- Is your child/children familiar with the potential guardian? It is important that your children are comfortable with the guardian you are about to choose for them. If you are selecting a guardian that lives far away, you may want to consider ways to begin cultivating a relationship between your children and the potential guardian before it’s needed. Naming a temporary guardian is also important in such situations. This will ideally be a person that lives close by and can help ease the transition for your kids in relocating to their permanent guardian’s home.
- Is your potential guardian prepared to care for your child/children? There are many factors that could fall under this category, but it is important to make sure that your guardian is emotionally, physically, and financially prepared to care for your child/children. For example, you may want a grandparent to become guardian, but it’s possible that their age and their own financial and/or medical needs may make serving in this role difficult for them. Don’t forget to take their point of view into account when making your selection.
- Do any of your children need special care? If you have a child with a mental or physical handicap, it could take special knowledge and resources to care for your child. It is important to make sure that the named guardian would not be overwhelmed by this responsibility and that they are prepared to care for your child in whatever way that your child may need.
- Have you discussed this choice with your potential guardian? It is very important that you ask your potential guardian if this is a responsibility that they can take on. You will also want to talk about your desired path for raising your child/children to make sure that you are in agreement and that your wishes will be followed.
As parents, we spend a lot of time planning the best future for our children. Make sure that your planning includes naming a legal guardian should you become unexpectedly incapacitated or pass away. You should be the one making that decision – not the courts. Call our Marietta wills attorneys today at 770-425-6060, and schedule a Georgia Family Treasures Planning Session ($600 value but yours at no charge if you mention this article) so you can have the peace of mind knowing your children will be cared for by the person you want, in the way you want, if anything happens to you.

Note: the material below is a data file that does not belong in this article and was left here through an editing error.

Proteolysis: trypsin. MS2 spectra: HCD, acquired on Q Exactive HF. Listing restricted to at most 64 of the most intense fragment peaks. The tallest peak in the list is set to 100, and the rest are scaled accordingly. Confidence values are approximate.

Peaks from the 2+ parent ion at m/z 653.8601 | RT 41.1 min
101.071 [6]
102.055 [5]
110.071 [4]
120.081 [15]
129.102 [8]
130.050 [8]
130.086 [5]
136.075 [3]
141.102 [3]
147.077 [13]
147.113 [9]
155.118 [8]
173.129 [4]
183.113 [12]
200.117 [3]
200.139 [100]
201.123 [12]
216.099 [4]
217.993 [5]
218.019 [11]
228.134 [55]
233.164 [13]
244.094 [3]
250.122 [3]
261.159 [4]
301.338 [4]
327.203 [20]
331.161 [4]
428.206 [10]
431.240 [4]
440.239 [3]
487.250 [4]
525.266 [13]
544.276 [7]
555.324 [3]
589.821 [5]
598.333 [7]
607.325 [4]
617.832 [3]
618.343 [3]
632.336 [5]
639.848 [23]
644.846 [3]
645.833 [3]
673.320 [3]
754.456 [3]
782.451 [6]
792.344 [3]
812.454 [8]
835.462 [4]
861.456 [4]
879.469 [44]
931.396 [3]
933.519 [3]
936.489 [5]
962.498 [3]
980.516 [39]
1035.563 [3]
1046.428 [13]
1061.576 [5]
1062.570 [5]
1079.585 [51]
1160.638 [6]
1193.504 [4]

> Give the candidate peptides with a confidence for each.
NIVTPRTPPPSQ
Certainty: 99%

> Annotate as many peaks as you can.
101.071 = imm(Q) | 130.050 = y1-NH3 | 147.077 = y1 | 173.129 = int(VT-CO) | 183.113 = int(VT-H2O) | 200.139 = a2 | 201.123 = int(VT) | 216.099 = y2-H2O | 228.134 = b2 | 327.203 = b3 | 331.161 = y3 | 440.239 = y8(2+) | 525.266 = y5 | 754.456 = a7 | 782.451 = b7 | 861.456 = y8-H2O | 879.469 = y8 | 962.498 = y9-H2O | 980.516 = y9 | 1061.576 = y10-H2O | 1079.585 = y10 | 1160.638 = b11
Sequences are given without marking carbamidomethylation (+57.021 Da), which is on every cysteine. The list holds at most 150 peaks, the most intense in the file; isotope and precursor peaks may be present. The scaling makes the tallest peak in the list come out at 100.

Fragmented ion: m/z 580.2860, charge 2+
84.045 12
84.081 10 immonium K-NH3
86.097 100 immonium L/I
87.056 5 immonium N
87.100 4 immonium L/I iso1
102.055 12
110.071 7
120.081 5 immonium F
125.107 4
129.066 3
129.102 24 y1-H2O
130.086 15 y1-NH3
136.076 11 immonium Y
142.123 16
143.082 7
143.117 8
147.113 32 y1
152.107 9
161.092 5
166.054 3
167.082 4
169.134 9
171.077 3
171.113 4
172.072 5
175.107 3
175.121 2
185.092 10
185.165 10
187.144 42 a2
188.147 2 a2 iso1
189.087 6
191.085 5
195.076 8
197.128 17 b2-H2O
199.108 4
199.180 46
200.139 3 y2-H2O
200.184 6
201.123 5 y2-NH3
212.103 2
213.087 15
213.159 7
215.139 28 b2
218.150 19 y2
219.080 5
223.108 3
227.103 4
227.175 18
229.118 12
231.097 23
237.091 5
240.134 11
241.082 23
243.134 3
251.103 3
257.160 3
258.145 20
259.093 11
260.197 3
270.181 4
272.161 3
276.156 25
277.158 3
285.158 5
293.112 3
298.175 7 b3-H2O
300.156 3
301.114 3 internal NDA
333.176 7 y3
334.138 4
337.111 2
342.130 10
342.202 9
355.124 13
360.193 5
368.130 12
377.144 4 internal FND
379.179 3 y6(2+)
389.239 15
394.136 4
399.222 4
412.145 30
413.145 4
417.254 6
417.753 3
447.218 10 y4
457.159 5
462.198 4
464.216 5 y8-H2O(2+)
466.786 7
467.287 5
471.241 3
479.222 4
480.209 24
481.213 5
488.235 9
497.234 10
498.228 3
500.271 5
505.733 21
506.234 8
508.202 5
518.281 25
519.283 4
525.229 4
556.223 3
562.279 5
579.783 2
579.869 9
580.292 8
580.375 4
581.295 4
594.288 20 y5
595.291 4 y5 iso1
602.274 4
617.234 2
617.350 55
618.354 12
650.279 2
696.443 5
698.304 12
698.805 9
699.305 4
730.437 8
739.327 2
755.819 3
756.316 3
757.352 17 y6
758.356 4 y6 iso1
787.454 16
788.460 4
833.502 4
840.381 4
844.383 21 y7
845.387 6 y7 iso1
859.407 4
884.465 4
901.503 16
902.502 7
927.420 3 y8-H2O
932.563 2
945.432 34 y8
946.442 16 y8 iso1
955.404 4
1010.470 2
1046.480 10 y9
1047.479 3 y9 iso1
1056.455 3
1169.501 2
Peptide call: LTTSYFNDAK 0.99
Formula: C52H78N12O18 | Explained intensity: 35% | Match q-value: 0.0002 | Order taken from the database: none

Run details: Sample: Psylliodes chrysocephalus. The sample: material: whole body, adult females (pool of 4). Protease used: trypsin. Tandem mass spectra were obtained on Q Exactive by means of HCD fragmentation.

Here at Georgia Estate Plan: Worrall Law LLC, our entire legal team is passionate about helping parents name legal guardians for their children. Guardianship lawyers know that It’s a critical step that allows parents to document the people they want and trust to raise their kids if they are incapacitated or unexpectedly pass away.
But, there is another area of planning for children that many parents overlook—and that deals with the issue of money and property. Who will be in charge of managing an inheritance, or keeping the child’s money safe from being lost or squandered if the parent(s) pass away?
In a lot of cases, estate planning for married couples is easy. You leave everything to your spouse. Then the surviving parent will take care of the children. But, what happens if something happens to both parents? Or if the parent is single? In many cases, the parents’ answer is that an inheritance simply “goes to the children” when they are gone.
Unfortunately, this answer is neither simple, or entirely possible, really. What vulnerable beneficiaries (minors or young adults) usually require is for someone else to be named to manage whatever they inherit because they are either too young (as in the case of a minor) or too immature to manage it themselves.
In some cases, parents will ask the people named as guardians to also be responsible for their children’s money and property – but not always. It is quite common for the responsibility for their welfare to be managed by a different person.
If this is the case and you don’t specifically name someone to manage finances for your children, the Cobb County Probate Court will do it for you by appointing someone to serve as the children’s property guardian. In this case, the property guardian selected by the court has to report frequently and has limited authority to make decisions. And, the judge may choose someone that is a complete stranger to the family, or someone you would never choose. That is what’s at risk if a parent does not properly document their wishes in the event they unexpectedly pass away.
In the case of children who are 18 or older, it’s important to differentiate that they will have complete control of the property and money that you leave them. This may sound reassuring and less complicated than leaving property to minor children… but take a moment and think back. Were you in a position to make sound financial decisions when you were 18? Probably not. So, you should consider raising the age at which your child gains financial responsibility if you do not want to take the risk that your child’s inheritance will be mismanaged, lost or squandered on things like fast cars, clothes and lavish trips.